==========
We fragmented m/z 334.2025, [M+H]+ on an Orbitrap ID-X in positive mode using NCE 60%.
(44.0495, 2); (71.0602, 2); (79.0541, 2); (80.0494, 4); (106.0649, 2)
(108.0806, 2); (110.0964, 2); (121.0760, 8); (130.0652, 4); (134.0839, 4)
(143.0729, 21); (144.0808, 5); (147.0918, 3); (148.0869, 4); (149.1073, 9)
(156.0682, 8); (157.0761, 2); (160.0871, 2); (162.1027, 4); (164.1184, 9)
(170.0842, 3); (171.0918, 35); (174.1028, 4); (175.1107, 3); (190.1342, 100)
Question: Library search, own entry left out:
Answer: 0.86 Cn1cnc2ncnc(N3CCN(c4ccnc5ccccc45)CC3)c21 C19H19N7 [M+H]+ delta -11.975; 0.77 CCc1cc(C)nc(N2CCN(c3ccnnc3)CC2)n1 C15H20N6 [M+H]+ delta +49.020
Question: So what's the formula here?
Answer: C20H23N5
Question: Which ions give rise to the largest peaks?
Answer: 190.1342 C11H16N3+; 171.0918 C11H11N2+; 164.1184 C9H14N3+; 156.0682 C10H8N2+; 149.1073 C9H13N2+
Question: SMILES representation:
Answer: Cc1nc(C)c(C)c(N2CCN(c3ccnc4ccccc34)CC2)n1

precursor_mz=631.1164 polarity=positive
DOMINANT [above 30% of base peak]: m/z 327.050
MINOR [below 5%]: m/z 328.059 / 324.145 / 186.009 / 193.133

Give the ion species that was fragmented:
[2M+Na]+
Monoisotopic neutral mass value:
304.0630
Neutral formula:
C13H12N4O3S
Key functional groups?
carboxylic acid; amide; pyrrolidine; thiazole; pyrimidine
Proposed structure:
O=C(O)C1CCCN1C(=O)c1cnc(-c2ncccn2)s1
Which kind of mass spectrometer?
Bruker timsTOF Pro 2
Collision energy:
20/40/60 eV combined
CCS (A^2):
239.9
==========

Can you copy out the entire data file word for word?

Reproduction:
We fragmented m/z 334.2025, [M+H]+ on an Orbitrap ID-X in positive mode using NCE 60%.
(44.0495, 2); (71.0602, 2); (79.0541, 2); (80.0494, 4); (106.0649, 2)
(108.0806, 2); (110.0964, 2); (121.0760, 8); (130.0652, 4); (134.0839, 4)
(143.0729, 21); (144.0808, 5); (147.0918, 3); (148.0869, 4); (149.1073, 9)
(156.0682, 8); (157.0761, 2); (160.0871, 2); (162.1027, 4); (164.1184, 9)
(170.0842, 3); (171.0918, 35); (174.1028, 4); (175.1107, 3); (190.1342, 100)
Question: Library search, own entry left out:
Answer: 0.86 Cn1cnc2ncnc(N3CCN(c4ccnc5ccccc45)CC3)c21 C19H19N7 [M+H]+ delta -11.975; 0.77 CCc1cc(C)nc(N2CCN(c3ccnnc3)CC2)n1 C15H20N6 [M+H]+ delta +49.020
Question: So what's the formula here?
Answer: C20H23N5
Question: Which ions give rise to the largest peaks?
Answer: 190.1342 C11H16N3+; 171.0918 C11H11N2+; 164.1184 C9H14N3+; 156.0682 C10H8N2+; 149.1073 C9H13N2+
Question: SMILES representation:
Answer: Cc1nc(C)c(C)c(N2CCN(c3ccnc4ccccc34)CC2)n1

precursor_mz=631.1164 polarity=positive
DOMINANT [above 30% of base peak]: m/z 327.050
MINOR [below 5%]: m/z 328.059 / 324.145 / 186.009 / 193.133

Give the ion species that was fragmented:
[2M+Na]+
Monoisotopic neutral mass value:
304.0630
Neutral formula:
C13H12N4O3S
Key functional groups?
carboxylic acid; amide; pyrrolidine; thiazole; pyrimidine
Proposed structure:
O=C(O)C1CCCN1C(=O)c1cnc(-c2ncccn2)s1
Which kind of mass spectrometer?
Bruker timsTOF Pro 2
Collision energy:
20/40/60 eV combined
CCS (A^2):
239.9